I never actually had much interest in wrestling as a profession; I wasn’t much of a fan to tell you the truth. I’ve always been honest about this, it all happened by accident. I used to box and practice martial arts, so I went to the gym to train and one day by accident there were people training wrestling and I liked it very much because it was very different from the martial arts I was practicing, mainly kung fu. Kung fu, like wrestling, became a hobby. Later on there was a call for mini wrestlers from CMLL and some friends encouraged me to try out. The rest, is history….

How did people react when they found out you wanted to be a pro wrestler?

My mother was the one who was opposed the most, she thought that since I was little everybody would just make fun of me, and she never wanted that for me. When she found out I was going to wrestle she cried, but when I explained to her why I was doing it she accepted it and wished me luck. As far as my friends, they were always very proud of me seeing me in the ring.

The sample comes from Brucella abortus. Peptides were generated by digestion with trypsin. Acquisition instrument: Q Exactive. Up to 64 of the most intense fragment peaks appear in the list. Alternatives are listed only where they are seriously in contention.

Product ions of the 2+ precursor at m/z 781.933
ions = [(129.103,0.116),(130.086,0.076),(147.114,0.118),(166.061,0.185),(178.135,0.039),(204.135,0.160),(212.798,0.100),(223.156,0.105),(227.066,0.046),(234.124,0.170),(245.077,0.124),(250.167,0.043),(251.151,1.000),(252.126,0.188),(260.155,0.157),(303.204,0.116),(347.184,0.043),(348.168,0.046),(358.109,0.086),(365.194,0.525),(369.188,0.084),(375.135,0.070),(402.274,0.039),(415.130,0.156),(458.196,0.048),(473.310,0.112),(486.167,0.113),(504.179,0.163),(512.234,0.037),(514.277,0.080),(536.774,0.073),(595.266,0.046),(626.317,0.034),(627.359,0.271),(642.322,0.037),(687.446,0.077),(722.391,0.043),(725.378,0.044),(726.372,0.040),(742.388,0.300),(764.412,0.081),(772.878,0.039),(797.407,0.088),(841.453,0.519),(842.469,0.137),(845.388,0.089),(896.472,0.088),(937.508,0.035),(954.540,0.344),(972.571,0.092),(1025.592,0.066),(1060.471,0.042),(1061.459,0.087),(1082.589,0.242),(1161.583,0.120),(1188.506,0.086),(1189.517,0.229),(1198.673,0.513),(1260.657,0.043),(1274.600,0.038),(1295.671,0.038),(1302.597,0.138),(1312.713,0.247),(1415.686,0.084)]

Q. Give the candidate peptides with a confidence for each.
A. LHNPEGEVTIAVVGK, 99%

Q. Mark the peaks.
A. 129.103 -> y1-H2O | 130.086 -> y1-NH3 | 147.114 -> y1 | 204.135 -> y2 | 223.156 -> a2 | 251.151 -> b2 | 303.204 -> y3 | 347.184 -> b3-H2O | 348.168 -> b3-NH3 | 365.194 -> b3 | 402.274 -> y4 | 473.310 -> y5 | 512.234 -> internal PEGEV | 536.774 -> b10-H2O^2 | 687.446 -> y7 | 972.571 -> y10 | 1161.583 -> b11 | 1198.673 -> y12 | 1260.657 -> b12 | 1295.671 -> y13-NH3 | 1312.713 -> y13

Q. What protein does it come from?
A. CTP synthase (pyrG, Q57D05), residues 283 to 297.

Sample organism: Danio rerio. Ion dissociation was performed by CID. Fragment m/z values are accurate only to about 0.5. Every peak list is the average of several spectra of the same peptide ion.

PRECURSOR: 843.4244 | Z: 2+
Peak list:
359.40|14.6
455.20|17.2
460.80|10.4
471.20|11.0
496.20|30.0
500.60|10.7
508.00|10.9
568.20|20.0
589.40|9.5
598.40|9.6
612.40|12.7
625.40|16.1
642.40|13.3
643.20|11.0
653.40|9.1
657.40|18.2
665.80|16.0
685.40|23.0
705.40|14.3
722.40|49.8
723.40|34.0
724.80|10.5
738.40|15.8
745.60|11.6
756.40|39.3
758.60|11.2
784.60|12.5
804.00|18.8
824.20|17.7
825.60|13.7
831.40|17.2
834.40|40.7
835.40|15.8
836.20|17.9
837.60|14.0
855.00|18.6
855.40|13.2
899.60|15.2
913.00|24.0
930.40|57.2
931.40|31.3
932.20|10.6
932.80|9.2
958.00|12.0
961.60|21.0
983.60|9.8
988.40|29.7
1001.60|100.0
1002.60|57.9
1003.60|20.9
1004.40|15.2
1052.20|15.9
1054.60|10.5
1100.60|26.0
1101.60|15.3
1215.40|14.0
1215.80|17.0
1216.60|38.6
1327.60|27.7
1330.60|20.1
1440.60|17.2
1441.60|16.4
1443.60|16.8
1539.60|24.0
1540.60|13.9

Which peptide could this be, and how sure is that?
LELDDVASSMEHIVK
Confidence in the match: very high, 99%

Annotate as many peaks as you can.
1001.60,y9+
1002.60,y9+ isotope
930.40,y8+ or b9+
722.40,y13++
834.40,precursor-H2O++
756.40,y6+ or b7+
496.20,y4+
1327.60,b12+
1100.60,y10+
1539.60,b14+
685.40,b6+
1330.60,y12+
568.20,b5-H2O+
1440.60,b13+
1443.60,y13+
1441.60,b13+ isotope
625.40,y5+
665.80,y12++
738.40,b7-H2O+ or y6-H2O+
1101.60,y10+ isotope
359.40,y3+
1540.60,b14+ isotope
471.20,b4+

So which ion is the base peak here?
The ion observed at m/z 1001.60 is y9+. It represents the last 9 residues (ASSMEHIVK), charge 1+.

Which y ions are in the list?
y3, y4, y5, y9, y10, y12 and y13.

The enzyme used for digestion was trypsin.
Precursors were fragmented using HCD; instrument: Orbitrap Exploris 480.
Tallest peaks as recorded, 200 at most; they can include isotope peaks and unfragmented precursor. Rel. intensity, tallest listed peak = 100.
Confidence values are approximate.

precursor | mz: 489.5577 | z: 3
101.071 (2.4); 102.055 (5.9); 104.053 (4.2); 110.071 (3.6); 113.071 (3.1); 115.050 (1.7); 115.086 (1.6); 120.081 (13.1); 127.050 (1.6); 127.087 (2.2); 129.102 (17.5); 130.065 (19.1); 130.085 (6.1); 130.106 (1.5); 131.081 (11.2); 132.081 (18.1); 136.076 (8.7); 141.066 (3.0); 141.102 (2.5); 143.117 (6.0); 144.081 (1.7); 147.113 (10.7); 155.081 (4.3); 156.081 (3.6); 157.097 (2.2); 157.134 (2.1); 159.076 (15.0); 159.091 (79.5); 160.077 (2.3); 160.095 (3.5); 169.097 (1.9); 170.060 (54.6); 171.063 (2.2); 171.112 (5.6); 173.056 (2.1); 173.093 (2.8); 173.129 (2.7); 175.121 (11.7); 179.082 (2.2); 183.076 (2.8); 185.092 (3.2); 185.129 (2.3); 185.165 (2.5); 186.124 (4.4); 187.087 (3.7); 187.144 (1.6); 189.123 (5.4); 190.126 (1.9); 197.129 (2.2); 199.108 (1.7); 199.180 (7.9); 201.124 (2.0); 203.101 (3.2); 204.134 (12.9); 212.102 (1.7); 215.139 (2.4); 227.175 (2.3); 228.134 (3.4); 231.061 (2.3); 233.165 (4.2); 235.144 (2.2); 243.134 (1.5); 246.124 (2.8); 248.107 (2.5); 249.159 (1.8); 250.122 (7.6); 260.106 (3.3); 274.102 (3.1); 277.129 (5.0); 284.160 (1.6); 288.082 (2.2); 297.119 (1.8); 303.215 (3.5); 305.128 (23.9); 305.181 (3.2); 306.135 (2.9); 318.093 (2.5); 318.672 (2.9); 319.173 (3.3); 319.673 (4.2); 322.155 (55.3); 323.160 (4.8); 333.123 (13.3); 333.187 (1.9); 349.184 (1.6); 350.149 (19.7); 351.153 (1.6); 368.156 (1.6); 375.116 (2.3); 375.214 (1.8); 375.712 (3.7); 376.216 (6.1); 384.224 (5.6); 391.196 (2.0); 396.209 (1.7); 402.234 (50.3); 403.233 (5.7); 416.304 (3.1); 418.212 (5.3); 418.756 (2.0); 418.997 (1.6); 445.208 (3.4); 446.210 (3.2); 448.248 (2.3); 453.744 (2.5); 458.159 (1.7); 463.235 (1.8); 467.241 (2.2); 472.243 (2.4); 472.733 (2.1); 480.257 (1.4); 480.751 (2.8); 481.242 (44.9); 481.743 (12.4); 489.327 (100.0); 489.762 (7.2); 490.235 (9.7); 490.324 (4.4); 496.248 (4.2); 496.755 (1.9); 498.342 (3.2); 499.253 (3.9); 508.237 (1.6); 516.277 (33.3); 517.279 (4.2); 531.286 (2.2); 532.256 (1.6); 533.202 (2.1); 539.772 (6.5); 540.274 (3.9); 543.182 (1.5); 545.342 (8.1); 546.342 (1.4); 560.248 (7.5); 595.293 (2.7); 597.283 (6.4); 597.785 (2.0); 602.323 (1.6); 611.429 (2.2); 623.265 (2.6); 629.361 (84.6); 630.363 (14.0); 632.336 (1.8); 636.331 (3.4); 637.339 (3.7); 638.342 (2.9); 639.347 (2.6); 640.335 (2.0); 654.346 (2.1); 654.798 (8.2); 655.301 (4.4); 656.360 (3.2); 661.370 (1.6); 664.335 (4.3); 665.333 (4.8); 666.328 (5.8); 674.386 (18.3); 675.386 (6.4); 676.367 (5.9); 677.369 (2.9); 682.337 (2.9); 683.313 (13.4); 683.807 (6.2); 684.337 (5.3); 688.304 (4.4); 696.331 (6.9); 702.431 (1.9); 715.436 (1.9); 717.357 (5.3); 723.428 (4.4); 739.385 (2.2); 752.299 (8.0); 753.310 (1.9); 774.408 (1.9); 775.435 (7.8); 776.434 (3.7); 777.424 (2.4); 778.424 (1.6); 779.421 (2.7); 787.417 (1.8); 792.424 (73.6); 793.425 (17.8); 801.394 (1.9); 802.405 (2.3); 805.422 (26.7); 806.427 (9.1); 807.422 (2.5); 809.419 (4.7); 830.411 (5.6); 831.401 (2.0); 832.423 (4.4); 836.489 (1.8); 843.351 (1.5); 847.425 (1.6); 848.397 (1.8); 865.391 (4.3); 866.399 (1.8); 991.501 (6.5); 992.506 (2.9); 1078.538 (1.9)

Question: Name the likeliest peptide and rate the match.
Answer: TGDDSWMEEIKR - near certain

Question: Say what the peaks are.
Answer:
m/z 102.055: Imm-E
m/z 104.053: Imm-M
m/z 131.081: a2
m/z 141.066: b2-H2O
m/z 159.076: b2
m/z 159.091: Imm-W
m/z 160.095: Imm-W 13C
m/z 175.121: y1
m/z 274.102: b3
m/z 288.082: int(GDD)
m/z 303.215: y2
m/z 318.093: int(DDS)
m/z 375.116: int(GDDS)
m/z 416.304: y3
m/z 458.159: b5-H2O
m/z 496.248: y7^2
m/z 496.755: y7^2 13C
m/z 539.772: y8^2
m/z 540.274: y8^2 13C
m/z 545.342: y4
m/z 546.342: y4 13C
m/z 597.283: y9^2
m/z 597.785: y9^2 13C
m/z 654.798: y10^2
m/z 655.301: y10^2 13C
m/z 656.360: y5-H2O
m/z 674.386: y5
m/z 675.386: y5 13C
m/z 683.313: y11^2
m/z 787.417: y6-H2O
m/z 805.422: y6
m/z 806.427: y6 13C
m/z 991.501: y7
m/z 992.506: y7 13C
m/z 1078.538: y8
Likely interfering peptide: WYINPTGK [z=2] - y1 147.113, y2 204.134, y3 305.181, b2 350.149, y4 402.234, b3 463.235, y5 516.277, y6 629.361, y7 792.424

You were trained by Muralla Sangrienta I and Sr. Genaro Contreras, how did you find the experience?

As with any sport, you have to be disciplined and dedicated to it, even though it is very hard and dangerous to tell you the truth. I am able to maintain my level because I have never stopped training.

How excited are you about the forthcoming shows in the United Kingdom?

Without a question i’m excited about it. For me it’s another accomplishment in my career. After 18 years in the ring, I’m still capable of leaving the fans excited and satisfied about my matches. I hope the lovely people of London are part of this.

For readers who haven’t got that much experience of the Mexican wrestling scene, can you tell us a bit about the companies in Mexico and the style of wrestling?

I think that when fans from all over the world don’t know much about Mexican lucha libre, it’s not their fault, but because the Mexican companies have never been able to really promote or show the rest of the world what we are capable of doing, they only care about filling the arenas no matter what.